Local kayakers call attention to safety issues on Nolin River | News Alert

A pair of local kayakers are sounding an alarm after recent brushes with danger interrupted their paddling on Nolin River in southern Hardin County.

Whitney Lewis of Vine Grove and Sam Montgomery of Sonora, who kayak regularly on the river, said their journeys have been interrupted by gunfire.

“It’s distinct,” Lewis said. “You know what a gunshot sounds like and it’s very distinct and scary.”

Lewis said in early July, two of her trips down the river were interrupted by gunfire with one scaring her badly enough that she exited the ravine in fear.

In one instance, she and another kayaker hugged the bank to protect themselves as she shouted toward the gunfire.

“I had to scream at the top of my lungs to get him to come to the shore,” she said. “He did and he apologized.”

Lewis said the man asked if anyone was behind her on the river and once the pair cleared the area, he began shooting again.

Lewis said she believes he was target practicing.

Another instance was near a property on Webb Mill Road when she was floating alone and heard shots in the distance which were growing closer, Lewis said.

“That’s when I got down in the ravine, because I didn’t know what they were shooting,” she said.

When the gunfire paused, Lewis made her escape, she said.

“I climbed a waterfall to get out of the river,” she said, adding she was by herself. “I was scared to death.”

While he’s never had an experience quite like Lewis, Montgomery said he’s heard gunfire toward the ravine.

“If I hear shooting, I just stop,” he said. “I’ve never had one close like Whitney was describing. I’ve never heard them whiz by me.”

The trips are far from normal, the paddlers said.

“Typically it’s peaceful, relaxing when you’re on the river,” said Lewis, who has been kayaking for about three years. “You don’t have to worry about nobody being around. It’s surreal.”

Montgomery said he got started in the sport about 10 years ago as a way to connect with his then teenage daughter.

“It’s very fun to do,” he said. “As long as you do it safely, it’s always a good time.”

While she didn’t report the shootings to authorities, Lewis said she wanted land owners who surround the river to know canoeing and kayaking popularity has increased, which means increased traffic on the river.

Montgomery, who called kayaking his favorite sport, said the sport continues to grow in Hardin County.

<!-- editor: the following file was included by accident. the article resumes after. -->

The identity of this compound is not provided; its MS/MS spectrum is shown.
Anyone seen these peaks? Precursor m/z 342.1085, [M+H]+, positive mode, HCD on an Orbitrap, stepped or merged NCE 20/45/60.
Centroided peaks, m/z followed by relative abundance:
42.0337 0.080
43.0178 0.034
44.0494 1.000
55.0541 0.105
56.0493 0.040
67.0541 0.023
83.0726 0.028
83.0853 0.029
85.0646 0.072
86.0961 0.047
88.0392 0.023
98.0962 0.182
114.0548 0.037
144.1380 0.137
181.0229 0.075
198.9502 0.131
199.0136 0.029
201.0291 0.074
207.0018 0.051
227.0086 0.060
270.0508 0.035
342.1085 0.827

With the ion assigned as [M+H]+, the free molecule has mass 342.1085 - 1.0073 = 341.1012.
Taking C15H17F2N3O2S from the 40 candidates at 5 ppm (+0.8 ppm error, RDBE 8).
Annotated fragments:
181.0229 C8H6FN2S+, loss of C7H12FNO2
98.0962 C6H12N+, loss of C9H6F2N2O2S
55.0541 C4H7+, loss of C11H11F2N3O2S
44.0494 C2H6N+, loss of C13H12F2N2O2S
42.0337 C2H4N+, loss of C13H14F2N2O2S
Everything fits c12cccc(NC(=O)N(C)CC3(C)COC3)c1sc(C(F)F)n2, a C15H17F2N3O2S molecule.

“When I started kayaking, I only knew one person who kayaked,” he said. “Now I’m not even surprised when I hear someone say, ‘Hey, I bought a kayak.’ ”

While Lewis said she is not interested in getting any land owner in trouble or making them mad, she wants them to be aware of the hazardous conditions they are causing when shooting in the direction of Nolin River.

“Someone is going to get hurt or killed,” she said. “We’re sitting ducks. They don’t want that on the conscience, killing someone with a stray bullet.”

Montgomery said it is a matter of property owners being responsible.

“The land owners have rights, but you need to be aware where your bullets are going,” he said.

As a gun owner, he said he would shoot on his property but would “always” see what he was shooting at and beyond.

Montgomery said trails around Green River close during gun season for deer hunting and “strongly discourages” kayaking during that time as well.

Montgomery believes that type of management during gun season is wise for the Nolin River.

“I don’t think it would be a bad thing, especially as long as that river is and as winding as that river is,” he said. “I think Nolin is the ‘crookedest’ river in the world. There’s a lot of property it crosses and it’s not all public. Some of it is private land (where hunting can occur).”

The restriction also would prevent paddlers from disrupting a hunt, Montgomery said.

“It would be a win, win for everyone,” he said.

Kevin Kelly, chief communications officer for Kentucky Department of Fish and Wildlife, said while nothing has been reported to the department, there are precautions land owners and paddlers alike can take.

“One of the primary rules of firearm safety is being sure you can see what is in front of it and beyond it before you take the shot,” he said of land owners possibly taking target practice. “That would apply if you are on your own property or at a public shooting range.”

An “important consideration” is having adequate backstop for gunfire, Kelly said.

Kelly also had safety tips for those recreational paddlers.

“First and foremost, if you feel like you’re in immediate danger, call 911,” he said.

He recommended reporting incidents to law enforcement or to conservation officers, who are found on the department’s website, fw.ky.gov.

“Depending on cell service where you are at, it would be wise to carry a whistle because a whistle is going to be louder than your voice and will carry farther.”

Kelly also offered safety tips to those taking recreation in Kentucky’s waterways.

“To start off, let somebody know where you’re going to be, that way if something happens, they’ll know where you may be in general.”

Kelly also said it is important to note when hunting seasons are and to be sure to avoid active hunt areas.

“You can do that by checking our website,” he said, where residents can find current hunting guides.

Kelly also suggested trying to make yourself more visible, which could be accomplished by a brightly colored lifejacket or paddle blades.

“For me personally, I like to kayak, and my life jacket is florescent orange,” he said. “So that way when I’m sitting low on the water, someone can see me from a distance.”

And while the recent incidents certainly scared Lewis, she said it won’t prevent her from getting back on the water.

“I love it,” she said. “If I have to get into a ditch and call a boyfriend to come get me to keep myself safe, I will.”